For some people troubleshooting problems is a source of enjoyment for others it can be a nightmare. Its important to take your time and slowly go over each of the potential causes so you can narrow down the problem and it down and resolve it. Here are come common problems and ways you can diagnose and fix them.
Do other trains run – if you have access to a second train test to see that it also doesn’t work. If it does run then you have a problem with your train and it will need to be repaired. Alternatively you can try your train on another layout, if it runs then you have a problem with your track.
Is train placed correctly on the track – sometimes a train may not have be placed correctly onto a track. You can test that a train has been placed correctly on a track by rolling it backwards and forwards, if it rolls freely then it’s sitting correctly on the tracks.
Are lights or other accessories working – if your train has lighting or sounds and they are still working then power is successfully being delivered to your train. As the train is getting power the reason for a train not running is a problem with the motor.
Check the power supply is working – the best way to know for certain if your power supply is working correctly is to use a multimeter. If you do not know how to use a multimeter take your power supply to your hobby store, they should be more than happy to help you out.
Check the track and wiring – if possible set up a small test track separate from your main layout. This will allow you to determine if the train not running is due to a problem with the track or with your train. You should also check each piece of track and the wiring to make sure nothing has come loose.
If your train is constantly slowing down and speeding up either the tracks are dirty or the wheels of your train are dirty. Track can be cleaned using a light abrasive pad (not steel wool) and track cleaner, wheels can be cleaned using a pencil eraser.
Problems that occur on a certain section of track are caused by two things, either a dirty piece of track or low voltage. Start out by removing the area of track that is causing problems and clean with a track cleaning solution and light abrasive pad, if that doesn’t resolve the issue you may have low voltage in that area of the track.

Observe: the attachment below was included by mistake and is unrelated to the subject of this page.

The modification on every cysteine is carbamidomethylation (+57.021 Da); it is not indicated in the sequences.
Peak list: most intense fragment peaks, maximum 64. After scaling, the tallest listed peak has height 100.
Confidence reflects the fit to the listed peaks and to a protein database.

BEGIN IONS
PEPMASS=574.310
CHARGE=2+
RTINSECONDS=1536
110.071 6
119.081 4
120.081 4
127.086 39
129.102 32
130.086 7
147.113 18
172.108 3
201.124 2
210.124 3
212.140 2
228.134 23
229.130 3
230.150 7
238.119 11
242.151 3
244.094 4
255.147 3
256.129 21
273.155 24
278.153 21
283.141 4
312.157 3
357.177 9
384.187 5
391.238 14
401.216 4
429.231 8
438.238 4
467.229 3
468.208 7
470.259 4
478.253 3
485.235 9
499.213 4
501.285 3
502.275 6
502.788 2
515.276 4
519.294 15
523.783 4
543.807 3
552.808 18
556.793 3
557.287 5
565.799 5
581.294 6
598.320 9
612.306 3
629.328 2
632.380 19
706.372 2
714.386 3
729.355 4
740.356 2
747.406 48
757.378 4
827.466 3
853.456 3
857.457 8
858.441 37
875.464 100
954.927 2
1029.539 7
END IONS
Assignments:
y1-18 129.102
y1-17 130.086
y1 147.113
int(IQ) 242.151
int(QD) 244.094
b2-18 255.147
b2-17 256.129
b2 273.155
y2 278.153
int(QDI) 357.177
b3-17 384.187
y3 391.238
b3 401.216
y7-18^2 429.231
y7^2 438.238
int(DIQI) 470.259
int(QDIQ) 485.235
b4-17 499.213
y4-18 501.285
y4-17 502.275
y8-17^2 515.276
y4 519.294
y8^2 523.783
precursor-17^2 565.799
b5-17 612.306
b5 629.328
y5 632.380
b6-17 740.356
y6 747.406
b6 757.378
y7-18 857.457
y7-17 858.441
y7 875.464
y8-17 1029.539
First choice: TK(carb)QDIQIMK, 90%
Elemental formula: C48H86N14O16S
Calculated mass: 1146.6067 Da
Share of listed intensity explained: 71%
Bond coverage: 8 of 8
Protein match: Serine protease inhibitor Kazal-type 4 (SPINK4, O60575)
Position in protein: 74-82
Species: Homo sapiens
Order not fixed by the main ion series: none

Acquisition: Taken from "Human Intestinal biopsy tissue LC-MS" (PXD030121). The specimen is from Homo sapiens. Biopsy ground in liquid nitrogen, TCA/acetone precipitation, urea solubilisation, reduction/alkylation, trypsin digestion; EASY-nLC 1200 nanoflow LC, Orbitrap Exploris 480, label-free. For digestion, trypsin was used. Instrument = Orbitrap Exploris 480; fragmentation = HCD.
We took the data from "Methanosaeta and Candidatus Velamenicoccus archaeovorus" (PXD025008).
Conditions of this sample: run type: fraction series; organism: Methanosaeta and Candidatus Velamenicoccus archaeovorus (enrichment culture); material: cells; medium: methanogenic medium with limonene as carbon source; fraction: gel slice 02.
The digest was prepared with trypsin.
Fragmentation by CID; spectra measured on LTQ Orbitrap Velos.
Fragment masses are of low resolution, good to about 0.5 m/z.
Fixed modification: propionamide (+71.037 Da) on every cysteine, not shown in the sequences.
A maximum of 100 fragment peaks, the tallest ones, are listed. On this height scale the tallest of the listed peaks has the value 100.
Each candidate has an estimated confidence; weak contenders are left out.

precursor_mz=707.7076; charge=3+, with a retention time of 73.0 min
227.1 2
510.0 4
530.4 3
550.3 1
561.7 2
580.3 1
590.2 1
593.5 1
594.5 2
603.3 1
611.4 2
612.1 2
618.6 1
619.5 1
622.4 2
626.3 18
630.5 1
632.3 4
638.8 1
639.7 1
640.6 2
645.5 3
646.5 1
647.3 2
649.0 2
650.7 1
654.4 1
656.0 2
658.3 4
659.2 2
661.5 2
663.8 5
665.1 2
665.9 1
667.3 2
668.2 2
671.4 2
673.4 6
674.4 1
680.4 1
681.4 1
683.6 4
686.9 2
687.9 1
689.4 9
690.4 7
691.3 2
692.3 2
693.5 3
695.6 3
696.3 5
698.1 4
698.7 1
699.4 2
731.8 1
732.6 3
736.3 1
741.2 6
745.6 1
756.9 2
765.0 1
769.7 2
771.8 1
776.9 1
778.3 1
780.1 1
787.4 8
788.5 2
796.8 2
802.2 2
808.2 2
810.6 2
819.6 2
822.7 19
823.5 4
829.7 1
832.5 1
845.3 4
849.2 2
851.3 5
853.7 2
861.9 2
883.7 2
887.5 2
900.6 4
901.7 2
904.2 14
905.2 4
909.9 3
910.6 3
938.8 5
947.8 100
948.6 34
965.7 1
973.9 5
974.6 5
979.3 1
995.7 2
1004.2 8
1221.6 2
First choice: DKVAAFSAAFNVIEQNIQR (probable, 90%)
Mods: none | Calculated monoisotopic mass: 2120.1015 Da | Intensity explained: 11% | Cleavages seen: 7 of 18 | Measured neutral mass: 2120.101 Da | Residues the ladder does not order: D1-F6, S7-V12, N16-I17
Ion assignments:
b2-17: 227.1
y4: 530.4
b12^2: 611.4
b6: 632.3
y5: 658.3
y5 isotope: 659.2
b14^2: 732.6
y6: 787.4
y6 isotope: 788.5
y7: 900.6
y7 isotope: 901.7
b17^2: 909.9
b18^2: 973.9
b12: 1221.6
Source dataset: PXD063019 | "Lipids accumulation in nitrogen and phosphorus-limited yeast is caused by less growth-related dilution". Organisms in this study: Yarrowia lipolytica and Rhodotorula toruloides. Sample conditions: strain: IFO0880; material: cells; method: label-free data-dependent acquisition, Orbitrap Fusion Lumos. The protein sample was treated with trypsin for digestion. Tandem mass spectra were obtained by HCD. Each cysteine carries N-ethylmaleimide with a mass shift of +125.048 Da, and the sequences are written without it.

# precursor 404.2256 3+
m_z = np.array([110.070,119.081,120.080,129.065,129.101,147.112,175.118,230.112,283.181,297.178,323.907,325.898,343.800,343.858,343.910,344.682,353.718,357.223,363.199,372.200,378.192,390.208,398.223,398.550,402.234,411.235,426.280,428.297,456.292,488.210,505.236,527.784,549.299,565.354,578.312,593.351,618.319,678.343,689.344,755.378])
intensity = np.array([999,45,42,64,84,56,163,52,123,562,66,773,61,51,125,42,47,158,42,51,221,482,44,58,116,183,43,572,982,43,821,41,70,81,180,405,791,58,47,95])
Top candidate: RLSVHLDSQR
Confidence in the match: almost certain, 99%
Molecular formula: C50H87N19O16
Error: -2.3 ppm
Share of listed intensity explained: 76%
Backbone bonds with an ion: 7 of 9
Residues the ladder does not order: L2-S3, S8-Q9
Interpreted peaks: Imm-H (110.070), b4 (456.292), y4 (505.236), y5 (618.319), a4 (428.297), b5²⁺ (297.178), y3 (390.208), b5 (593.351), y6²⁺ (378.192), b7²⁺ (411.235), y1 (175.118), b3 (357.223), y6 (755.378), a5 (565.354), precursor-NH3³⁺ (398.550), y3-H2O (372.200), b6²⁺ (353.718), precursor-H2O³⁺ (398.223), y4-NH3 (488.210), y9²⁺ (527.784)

As track gets further away from your power supply the voltage drops weakening the flow of power. If the point that your train slows is the furthest point from your power supply then your power supply may not be strong enough for the length of track you are running. This can be resolved by purchasing a better power supply or running a second set of wires from your power supply to the track.
Going too fast – different trains will be able to handle different speeds so if you are having a lot of derailments try slowing down. Trains have the most problems going around corners, if you have especially tight bends and long carriages ensure you slow right down.
Dirty or damaged track – dirt, stones and damaged track will also cause a train to derail. You should periodically inspect your track for signs of damage and make sure the rails are free from any debris.
Train problems – trains will derail if they have damaged axles or couplings. Axles can be inspected by turning the train upside and spinning the wheels looking for any signs of imbalance. Coupling needs to connect to one another at the same height, check that all cars coupling sit at the same height. Also check the coupling are free to move from side to side and are not loose in any way.